The roots of a musical genre are always blurred and it is difficult, even impossible for someone, to determine who was “the first of its kind“.
As we have said many times, melodies are distinctive entities and they just use people to incarnate.
Perhaps the evolution of musical genres is interwoven with the evolution of technology and musical instruments.
At the present time, the electric guitar has taken the place of the violin.
But there is always a supernatural or rather inexplicable background in creating a composition.
Classical music or even earlier genres have always been an inspirational “Eldorado” for Rock creators.
Marriages with harsh expressions were mostly successful, but they also created new genres.
At the same time, they gave every aspiring young rocker the opportunity to get to know the roots of European music in particular.
Entry into eternity…
The existence of a myth behind a composition is necessary for its entry into eternity.
One of the most famous myths is the one about “The Devil’s Trill” by the pre-classical Giuseppe Tartini (1692–1770).
“The Devil’s Trill” or “The Devil’s Trill” Sonata or Violin Sonata in G Minor is a violin sonata and Basso continuo, an instrument almost necessary for such a composition in the Baroque era (1600–1750).
Consisting of 4 parts:
- Larghetto affettuoso,
- Allegro moderate,
- Allegro assai – Andante – Allegro assai.
Which follows a common structure for such a composition.
It could easily stand in a Rock song, in fragments, or even as a whole.
But always performed with modern electric instruments. Without having to be a song of Symphonic metal.
The amazing violinist Vanessa-Mae made the music widely known to an audience that is not necessarily a fan of classical music.
She “served” with extra grace to a Pop/Rock audience, excerpt from the sonata in her ninth album:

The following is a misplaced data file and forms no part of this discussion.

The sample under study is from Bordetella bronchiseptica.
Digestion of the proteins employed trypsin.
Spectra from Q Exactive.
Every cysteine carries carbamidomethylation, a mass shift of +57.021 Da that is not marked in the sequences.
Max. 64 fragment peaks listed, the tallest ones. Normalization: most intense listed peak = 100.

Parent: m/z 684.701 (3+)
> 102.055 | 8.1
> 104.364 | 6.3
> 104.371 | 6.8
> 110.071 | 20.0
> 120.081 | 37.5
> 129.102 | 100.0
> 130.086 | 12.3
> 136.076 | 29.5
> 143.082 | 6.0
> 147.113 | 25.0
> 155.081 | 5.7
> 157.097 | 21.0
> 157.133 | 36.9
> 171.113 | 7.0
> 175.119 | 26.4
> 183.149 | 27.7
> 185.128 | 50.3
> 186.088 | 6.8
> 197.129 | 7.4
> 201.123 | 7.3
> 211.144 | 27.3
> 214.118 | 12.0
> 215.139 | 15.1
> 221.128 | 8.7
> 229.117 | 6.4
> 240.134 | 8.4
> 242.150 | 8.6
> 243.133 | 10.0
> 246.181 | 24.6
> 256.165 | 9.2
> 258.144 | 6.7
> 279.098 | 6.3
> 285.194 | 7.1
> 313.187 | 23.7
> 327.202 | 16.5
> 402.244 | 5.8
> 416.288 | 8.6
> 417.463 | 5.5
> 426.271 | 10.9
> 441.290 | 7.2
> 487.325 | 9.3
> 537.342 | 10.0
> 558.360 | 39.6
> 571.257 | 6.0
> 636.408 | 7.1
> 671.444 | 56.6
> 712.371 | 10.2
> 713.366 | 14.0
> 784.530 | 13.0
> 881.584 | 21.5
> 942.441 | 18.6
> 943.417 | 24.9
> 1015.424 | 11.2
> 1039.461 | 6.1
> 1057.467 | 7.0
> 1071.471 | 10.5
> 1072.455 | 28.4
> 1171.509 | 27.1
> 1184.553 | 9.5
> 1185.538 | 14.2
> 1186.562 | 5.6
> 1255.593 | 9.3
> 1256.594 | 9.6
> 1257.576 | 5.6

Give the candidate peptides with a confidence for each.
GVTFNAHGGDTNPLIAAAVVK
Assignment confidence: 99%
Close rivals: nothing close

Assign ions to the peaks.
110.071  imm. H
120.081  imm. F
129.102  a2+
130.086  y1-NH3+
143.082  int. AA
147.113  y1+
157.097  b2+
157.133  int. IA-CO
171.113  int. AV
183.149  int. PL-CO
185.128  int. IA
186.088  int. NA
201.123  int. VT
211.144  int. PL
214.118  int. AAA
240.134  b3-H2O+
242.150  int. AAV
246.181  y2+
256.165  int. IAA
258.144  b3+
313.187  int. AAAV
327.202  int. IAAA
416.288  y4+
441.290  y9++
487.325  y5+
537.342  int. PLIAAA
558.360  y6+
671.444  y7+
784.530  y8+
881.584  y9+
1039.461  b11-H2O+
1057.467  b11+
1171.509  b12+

“The Original Four Seasons and the Devil’s Trill Sonata: The Classical Album 3“.
This gives real music lovers the opportunity to look for the story behind the original creation.
Myth or reality…
The first date given to it was 1713, but scholars of the composer concluded that the sonata was written in 1740.
This is due to the style of the composition, as the artist-musicologists report that the artist acquired it much later than 1713.
Tartini reportedly confessed to his friend astronomer Jérôme Lalande a dream he had seen.
In particular, the devil appeared in his sleep and asked him to become his servant and student (Tartini).
He then started giving him some music lessons and in the end, he gave him his violin to test his playing skills.
Since this particular instrument has been identified with the devil, he began to play demonically, and with such skill that the composer’s breath was taken away.
All this, of course, in his dream.
The devil’s melody?
Composer himself tells a more complete story in the text, “Lalande’s Voyage d’un François en Italie” (1765 – 66).
One night in 1713, he dreamed of making a deal with the devil in exchange for his soul.
The devil was willing to fulfill Tartini‘s every wish, and he gave him his violin, among other things, to see if he could play.
His surprise was great, as he managed to compose this sonata. Enchanted by the technique and the intelligent way of playing…
He forgot to breathe, as he was not used to letting his imagination run wild and being carried away by it.
The result was that he woke up, grabbed his violin directly, and tried to capture, at least in part, the melody.
Essentially it was just a small part of the sonata played by the devil himself.
In about a quarter of the composition, it repeats the same pattern many times, simply changing the tempo and loudness.
Although the sonata had a great impact, Tartini believed that his composition was far from what he had heard from the devil.
He had written characteristically:
“It is much inferior to what I had heard, that if I could have survived otherwise, I would have broken my violin and stopped the music forever.”
The myth or the story, created by the composer himself, around the sonata does not change and remains an excellent creation…